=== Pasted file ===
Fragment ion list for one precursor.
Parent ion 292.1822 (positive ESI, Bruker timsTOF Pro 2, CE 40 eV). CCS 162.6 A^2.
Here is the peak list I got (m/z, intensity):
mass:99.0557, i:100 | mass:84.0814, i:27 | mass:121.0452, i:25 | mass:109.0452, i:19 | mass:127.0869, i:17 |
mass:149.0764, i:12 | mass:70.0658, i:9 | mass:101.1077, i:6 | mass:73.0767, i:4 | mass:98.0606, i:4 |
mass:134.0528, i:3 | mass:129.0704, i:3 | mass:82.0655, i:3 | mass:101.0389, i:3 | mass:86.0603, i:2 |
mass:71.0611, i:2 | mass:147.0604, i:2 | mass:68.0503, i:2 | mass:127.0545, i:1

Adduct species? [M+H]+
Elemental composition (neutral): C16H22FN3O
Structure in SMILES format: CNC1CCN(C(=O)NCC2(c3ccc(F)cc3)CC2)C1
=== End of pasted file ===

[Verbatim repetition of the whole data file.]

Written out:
Fragment ion list for one precursor.
Parent ion 292.1822 (positive ESI, Bruker timsTOF Pro 2, CE 40 eV). CCS 162.6 A^2.
Here is the peak list I got (m/z, intensity):
mass:99.0557, i:100 | mass:84.0814, i:27 | mass:121.0452, i:25 | mass:109.0452, i:19 | mass:127.0869, i:17 |
mass:149.0764, i:12 | mass:70.0658, i:9 | mass:101.1077, i:6 | mass:73.0767, i:4 | mass:98.0606, i:4 |
mass:134.0528, i:3 | mass:129.0704, i:3 | mass:82.0655, i:3 | mass:101.0389, i:3 | mass:86.0603, i:2 |
mass:71.0611, i:2 | mass:147.0604, i:2 | mass:68.0503, i:2 | mass:127.0545, i:1

Adduct species? [M+H]+
Elemental composition (neutral): C16H22FN3O
Structure in SMILES format: CNC1CCN(C(=O)NCC2(c3ccc(F)cc3)CC2)C1